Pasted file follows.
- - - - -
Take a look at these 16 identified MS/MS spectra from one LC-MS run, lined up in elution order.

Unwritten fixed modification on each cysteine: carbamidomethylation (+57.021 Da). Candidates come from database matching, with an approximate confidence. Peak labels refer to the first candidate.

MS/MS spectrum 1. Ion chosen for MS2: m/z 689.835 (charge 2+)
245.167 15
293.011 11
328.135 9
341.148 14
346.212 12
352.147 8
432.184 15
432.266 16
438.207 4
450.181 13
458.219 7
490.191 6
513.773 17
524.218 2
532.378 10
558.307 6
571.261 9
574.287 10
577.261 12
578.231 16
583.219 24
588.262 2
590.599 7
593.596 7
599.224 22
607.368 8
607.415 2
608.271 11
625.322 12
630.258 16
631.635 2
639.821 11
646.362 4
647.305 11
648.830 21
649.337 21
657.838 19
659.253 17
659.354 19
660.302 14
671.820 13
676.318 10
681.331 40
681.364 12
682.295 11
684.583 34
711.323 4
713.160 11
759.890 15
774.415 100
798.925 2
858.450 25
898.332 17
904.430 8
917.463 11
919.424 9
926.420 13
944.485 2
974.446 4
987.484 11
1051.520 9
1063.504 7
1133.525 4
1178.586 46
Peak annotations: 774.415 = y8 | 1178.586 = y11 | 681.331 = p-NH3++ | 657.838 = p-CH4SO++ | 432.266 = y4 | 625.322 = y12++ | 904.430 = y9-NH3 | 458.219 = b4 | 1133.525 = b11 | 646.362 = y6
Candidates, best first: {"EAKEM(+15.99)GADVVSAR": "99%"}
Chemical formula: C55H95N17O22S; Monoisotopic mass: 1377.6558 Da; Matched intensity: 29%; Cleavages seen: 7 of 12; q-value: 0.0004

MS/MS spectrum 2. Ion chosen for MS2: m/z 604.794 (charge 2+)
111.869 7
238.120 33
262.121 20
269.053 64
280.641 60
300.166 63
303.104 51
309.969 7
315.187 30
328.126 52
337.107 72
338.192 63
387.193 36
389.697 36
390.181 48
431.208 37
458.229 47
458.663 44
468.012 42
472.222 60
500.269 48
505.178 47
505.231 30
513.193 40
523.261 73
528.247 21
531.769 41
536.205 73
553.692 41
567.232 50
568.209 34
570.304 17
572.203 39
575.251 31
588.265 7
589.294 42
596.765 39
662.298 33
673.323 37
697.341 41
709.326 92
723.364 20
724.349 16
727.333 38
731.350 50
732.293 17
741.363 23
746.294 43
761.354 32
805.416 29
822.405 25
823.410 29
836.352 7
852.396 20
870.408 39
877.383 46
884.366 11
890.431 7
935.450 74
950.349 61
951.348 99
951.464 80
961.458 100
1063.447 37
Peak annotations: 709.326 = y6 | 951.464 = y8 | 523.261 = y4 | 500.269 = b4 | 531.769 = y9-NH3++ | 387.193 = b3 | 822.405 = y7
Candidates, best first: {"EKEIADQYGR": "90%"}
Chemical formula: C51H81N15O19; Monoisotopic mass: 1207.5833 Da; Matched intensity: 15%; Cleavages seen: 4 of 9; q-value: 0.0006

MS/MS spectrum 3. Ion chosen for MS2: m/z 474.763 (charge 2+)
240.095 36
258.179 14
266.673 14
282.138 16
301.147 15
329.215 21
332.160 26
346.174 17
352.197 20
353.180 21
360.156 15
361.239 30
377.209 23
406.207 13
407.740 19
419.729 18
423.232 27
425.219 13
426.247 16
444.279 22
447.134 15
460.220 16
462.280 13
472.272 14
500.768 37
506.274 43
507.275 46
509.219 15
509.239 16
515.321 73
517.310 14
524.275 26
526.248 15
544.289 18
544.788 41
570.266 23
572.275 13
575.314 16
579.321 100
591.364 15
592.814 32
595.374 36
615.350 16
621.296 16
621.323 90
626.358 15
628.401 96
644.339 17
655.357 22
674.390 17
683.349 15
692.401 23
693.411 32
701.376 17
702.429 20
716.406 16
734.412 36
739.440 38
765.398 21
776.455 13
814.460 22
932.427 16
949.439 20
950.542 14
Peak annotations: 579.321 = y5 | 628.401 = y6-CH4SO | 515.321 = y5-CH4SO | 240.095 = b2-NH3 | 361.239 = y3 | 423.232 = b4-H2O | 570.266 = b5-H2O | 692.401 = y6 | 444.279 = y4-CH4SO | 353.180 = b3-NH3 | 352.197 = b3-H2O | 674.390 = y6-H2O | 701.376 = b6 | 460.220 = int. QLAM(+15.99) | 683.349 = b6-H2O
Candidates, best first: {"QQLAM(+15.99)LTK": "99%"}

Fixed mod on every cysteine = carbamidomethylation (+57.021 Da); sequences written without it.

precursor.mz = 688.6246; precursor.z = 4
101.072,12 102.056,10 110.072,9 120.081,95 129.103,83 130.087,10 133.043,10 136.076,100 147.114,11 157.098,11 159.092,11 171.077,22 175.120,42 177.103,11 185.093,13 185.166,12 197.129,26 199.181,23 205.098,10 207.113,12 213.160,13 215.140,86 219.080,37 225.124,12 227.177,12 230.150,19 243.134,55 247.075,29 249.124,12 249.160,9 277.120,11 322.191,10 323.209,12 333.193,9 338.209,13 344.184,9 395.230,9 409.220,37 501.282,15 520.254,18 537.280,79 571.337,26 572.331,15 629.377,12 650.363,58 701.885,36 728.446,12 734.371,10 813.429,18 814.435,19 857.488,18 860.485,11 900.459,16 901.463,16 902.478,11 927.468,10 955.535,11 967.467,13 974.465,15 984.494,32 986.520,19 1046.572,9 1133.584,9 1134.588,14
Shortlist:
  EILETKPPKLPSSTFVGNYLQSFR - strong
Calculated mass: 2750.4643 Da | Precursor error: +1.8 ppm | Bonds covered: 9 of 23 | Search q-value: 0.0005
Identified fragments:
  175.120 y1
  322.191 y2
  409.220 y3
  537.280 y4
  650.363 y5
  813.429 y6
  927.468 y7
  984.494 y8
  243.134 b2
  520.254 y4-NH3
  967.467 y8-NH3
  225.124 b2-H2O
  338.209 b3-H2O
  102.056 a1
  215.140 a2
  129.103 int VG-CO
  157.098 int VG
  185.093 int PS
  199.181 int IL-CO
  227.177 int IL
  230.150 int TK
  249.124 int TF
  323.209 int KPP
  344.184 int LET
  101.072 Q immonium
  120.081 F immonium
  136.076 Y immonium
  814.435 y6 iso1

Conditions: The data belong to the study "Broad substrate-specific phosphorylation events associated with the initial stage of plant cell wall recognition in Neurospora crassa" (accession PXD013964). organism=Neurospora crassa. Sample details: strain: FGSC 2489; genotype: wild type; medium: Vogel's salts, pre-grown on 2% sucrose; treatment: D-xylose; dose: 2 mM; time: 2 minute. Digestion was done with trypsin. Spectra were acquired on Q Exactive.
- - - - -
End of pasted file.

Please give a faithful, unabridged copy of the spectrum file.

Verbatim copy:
Take a look at these 16 identified MS/MS spectra from one LC-MS run, lined up in elution order.

Unwritten fixed modification on each cysteine: carbamidomethylation (+57.021 Da). Candidates come from database matching, with an approximate confidence. Peak labels refer to the first candidate.

MS/MS spectrum 1. Ion chosen for MS2: m/z 689.835 (charge 2+)
245.167 15
293.011 11
328.135 9
341.148 14
346.212 12
352.147 8
432.184 15
432.266 16
438.207 4
450.181 13
458.219 7
490.191 6
513.773 17
524.218 2
532.378 10
558.307 6
571.261 9
574.287 10
577.261 12
578.231 16
583.219 24
588.262 2
590.599 7
593.596 7
599.224 22
607.368 8
607.415 2
608.271 11
625.322 12
630.258 16
631.635 2
639.821 11
646.362 4
647.305 11
648.830 21
649.337 21
657.838 19
659.253 17
659.354 19
660.302 14
671.820 13
676.318 10
681.331 40
681.364 12
682.295 11
684.583 34
711.323 4
713.160 11
759.890 15
774.415 100
798.925 2
858.450 25
898.332 17
904.430 8
917.463 11
919.424 9
926.420 13
944.485 2
974.446 4
987.484 11
1051.520 9
1063.504 7
1133.525 4
1178.586 46
Peak annotations: 774.415 = y8 | 1178.586 = y11 | 681.331 = p-NH3++ | 657.838 = p-CH4SO++ | 432.266 = y4 | 625.322 = y12++ | 904.430 = y9-NH3 | 458.219 = b4 | 1133.525 = b11 | 646.362 = y6
Candidates, best first: {"EAKEM(+15.99)GADVVSAR": "99%"}
Chemical formula: C55H95N17O22S; Monoisotopic mass: 1377.6558 Da; Matched intensity: 29%; Cleavages seen: 7 of 12; q-value: 0.0004

MS/MS spectrum 2. Ion chosen for MS2: m/z 604.794 (charge 2+)
111.869 7
238.120 33
262.121 20
269.053 64
280.641 60
300.166 63
303.104 51
309.969 7
315.187 30
328.126 52
337.107 72
338.192 63
387.193 36
389.697 36
390.181 48
431.208 37
458.229 47
458.663 44
468.012 42
472.222 60
500.269 48
505.178 47
505.231 30
513.193 40
523.261 73
528.247 21
531.769 41
536.205 73
553.692 41
567.232 50
568.209 34
570.304 17
572.203 39
575.251 31
588.265 7
589.294 42
596.765 39
662.298 33
673.323 37
697.341 41
709.326 92
723.364 20
724.349 16
727.333 38
731.350 50
732.293 17
741.363 23
746.294 43
761.354 32
805.416 29
822.405 25
823.410 29
836.352 7
852.396 20
870.408 39
877.383 46
884.366 11
890.431 7
935.450 74
950.349 61
951.348 99
951.464 80
961.458 100
1063.447 37
Peak annotations: 709.326 = y6 | 951.464 = y8 | 523.261 = y4 | 500.269 = b4 | 531.769 = y9-NH3++ | 387.193 = b3 | 822.405 = y7
Candidates, best first: {"EKEIADQYGR": "90%"}
Chemical formula: C51H81N15O19; Monoisotopic mass: 1207.5833 Da; Matched intensity: 15%; Cleavages seen: 4 of 9; q-value: 0.0006

MS/MS spectrum 3. Ion chosen for MS2: m/z 474.763 (charge 2+)
240.095 36
258.179 14
266.673 14
282.138 16
301.147 15
329.215 21
332.160 26
346.174 17
352.197 20
353.180 21
360.156 15
361.239 30
377.209 23
406.207 13
407.740 19
419.729 18
423.232 27
425.219 13
426.247 16
444.279 22
447.134 15
460.220 16
462.280 13
472.272 14
500.768 37
506.274 43
507.275 46
509.219 15
509.239 16
515.321 73
517.310 14
524.275 26
526.248 15
544.289 18
544.788 41
570.266 23
572.275 13
575.314 16
579.321 100
591.364 15
592.814 32
595.374 36
615.350 16
621.296 16
621.323 90
626.358 15
628.401 96
644.339 17
655.357 22
674.390 17
683.349 15
692.401 23
693.411 32
701.376 17
702.429 20
716.406 16
734.412 36
739.440 38
765.398 21
776.455 13
814.460 22
932.427 16
949.439 20
950.542 14
Peak annotations: 579.321 = y5 | 628.401 = y6-CH4SO | 515.321 = y5-CH4SO | 240.095 = b2-NH3 | 361.239 = y3 | 423.232 = b4-H2O | 570.266 = b5-H2O | 692.401 = y6 | 444.279 = y4-CH4SO | 353.180 = b3-NH3 | 352.197 = b3-H2O | 674.390 = y6-H2O | 701.376 = b6 | 460.220 = int. QLAM(+15.99) | 683.349 = b6-H2O
Candidates, best first: {"QQLAM(+15.99)LTK": "99%"}

Fixed mod on every cysteine = carbamidomethylation (+57.021 Da); sequences written without it.

precursor.mz = 688.6246; precursor.z = 4
101.072,12 102.056,10 110.072,9 120.081,95 129.103,83 130.087,10 133.043,10 136.076,100 147.114,11 157.098,11 159.092,11 171.077,22 175.120,42 177.103,11 185.093,13 185.166,12 197.129,26 199.181,23 205.098,10 207.113,12 213.160,13 215.140,86 219.080,37 225.124,12 227.177,12 230.150,19 243.134,55 247.075,29 249.124,12 249.160,9 277.120,11 322.191,10 323.209,12 333.193,9 338.209,13 344.184,9 395.230,9 409.220,37 501.282,15 520.254,18 537.280,79 571.337,26 572.331,15 629.377,12 650.363,58 701.885,36 728.446,12 734.371,10 813.429,18 814.435,19 857.488,18 860.485,11 900.459,16 901.463,16 902.478,11 927.468,10 955.535,11 967.467,13 974.465,15 984.494,32 986.520,19 1046.572,9 1133.584,9 1134.588,14
Shortlist:
  EILETKPPKLPSSTFVGNYLQSFR - strong
Calculated mass: 2750.4643 Da | Precursor error: +1.8 ppm | Bonds covered: 9 of 23 | Search q-value: 0.0005
Identified fragments:
  175.120 y1
  322.191 y2
  409.220 y3
  537.280 y4
  650.363 y5
  813.429 y6
  927.468 y7
  984.494 y8
  243.134 b2
  520.254 y4-NH3
  967.467 y8-NH3
  225.124 b2-H2O
  338.209 b3-H2O
  102.056 a1
  215.140 a2
  129.103 int VG-CO
  157.098 int VG
  185.093 int PS
  199.181 int IL-CO
  227.177 int IL
  230.150 int TK
  249.124 int TF
  323.209 int KPP
  344.184 int LET
  101.072 Q immonium
  120.081 F immonium
  136.076 Y immonium
  814.435 y6 iso1

Conditions: The data belong to the study "Broad substrate-specific phosphorylation events associated with the initial stage of plant cell wall recognition in Neurospora crassa" (accession PXD013964). organism=Neurospora crassa. Sample details: strain: FGSC 2489; genotype: wild type; medium: Vogel's salts, pre-grown on 2% sucrose; treatment: D-xylose; dose: 2 mM; time: 2 minute. Digestion was done with trypsin. Spectra were acquired on Q Exactive.